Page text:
SMART is an acronym for the compost factors you should pay attention to for best results:

        S:
        Size

        The size of your pile and the pieces you put in it. Your pile should be at least 3 x 3 x 3 feet in volume (for a hot pile). Your woody pieces of material should be chopped up to less than 2″ in diameter.

        M:
        Moisture

        Keep the pile moist as a wrung out sponge. You can mist it with a hose as you add new material.

        A:
        Aeration

        Turn your compost occasionally. You want oxygen to get into the pile, and to get the materials mixed. Serious composters try to get the pile hot — and turn it once the temperature drops.

        R:
        Ratio

        The ratio of “browns” to “greens” should be an average of Carbon/Nitrogen 30:1. An easy way to measure this is to go by volume — and use 1:1. One unit of brown to one of green. An easy way to remember this is “equal parts of green and brown help to break the compost down.”

        T:
        Turn

        Turn your “garbage” into black gold!

        Here are some other great resources

        Composting Using Redworms

        There is great information on the web about composting with worms. Here are some links to resources we find helpful:

        Red wigglers (Eisenia fetida) are the worm of choice for home vermicomposting. There are a number of local resources in the Clark County area to purchase redworms. It’s always a good idea to call ahead for availability and pricing. One pound is typically a good amount to start a worm bin with.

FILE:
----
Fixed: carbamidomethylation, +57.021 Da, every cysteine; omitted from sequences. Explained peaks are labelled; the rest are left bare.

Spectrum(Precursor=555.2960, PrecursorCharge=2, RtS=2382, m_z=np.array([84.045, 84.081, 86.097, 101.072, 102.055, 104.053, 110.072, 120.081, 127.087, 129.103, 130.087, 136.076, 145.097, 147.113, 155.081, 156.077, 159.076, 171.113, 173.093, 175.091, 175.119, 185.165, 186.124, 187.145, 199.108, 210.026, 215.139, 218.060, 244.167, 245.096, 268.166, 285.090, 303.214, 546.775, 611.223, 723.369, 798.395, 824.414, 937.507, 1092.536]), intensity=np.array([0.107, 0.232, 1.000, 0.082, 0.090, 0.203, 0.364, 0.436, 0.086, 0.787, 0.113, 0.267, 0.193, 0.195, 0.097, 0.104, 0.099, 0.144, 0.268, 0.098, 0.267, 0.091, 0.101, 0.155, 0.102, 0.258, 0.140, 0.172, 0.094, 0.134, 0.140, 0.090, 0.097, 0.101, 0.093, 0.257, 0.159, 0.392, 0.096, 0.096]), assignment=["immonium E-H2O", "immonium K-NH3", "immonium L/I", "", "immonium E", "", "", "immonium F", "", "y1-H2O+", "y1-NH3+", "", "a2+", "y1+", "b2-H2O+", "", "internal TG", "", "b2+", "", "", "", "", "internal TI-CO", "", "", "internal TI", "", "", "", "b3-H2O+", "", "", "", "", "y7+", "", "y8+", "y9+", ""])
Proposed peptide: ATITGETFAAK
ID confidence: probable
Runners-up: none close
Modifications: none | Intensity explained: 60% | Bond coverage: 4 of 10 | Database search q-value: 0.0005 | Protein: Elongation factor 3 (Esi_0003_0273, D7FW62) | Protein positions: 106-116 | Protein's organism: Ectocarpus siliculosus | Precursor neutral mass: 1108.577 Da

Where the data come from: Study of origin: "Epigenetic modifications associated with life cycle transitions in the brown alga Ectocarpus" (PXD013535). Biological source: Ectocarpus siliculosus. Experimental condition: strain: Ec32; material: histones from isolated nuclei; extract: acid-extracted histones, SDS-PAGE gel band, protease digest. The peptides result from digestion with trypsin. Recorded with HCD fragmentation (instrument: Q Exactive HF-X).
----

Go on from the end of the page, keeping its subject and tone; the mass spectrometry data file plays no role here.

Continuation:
If you want to purchase redworms elsewhere, we recommend you enter “buy redworms” in your search engine to find the best source and price for you.

        Happy Composting!

      • Good soil

        The most important thing we can do for our yards and gardens is to provide healthy soil. Healthy soil produces healthy plants. No matter what type of soil is in place when you acquire your yard, it can be made better with the addition of compost and/or mulch. If your funds are limited, good quality mulch is the best investment you can make in your backyard.

        Soil contains billions of micro-organisms that eat rotting organic matter and transform it into nutrients available for plants. Compost and mulch figure heavily into feeding the soil biota. Compost may be incorporated into the soil to immediately start feeding the soil life. Mulch should be used on top of the soil and/or compost. Over time, mulch turns into compost on its own.

        Read more

        nbb healthy soil article

        How to build good soil:

        Understand Soil Types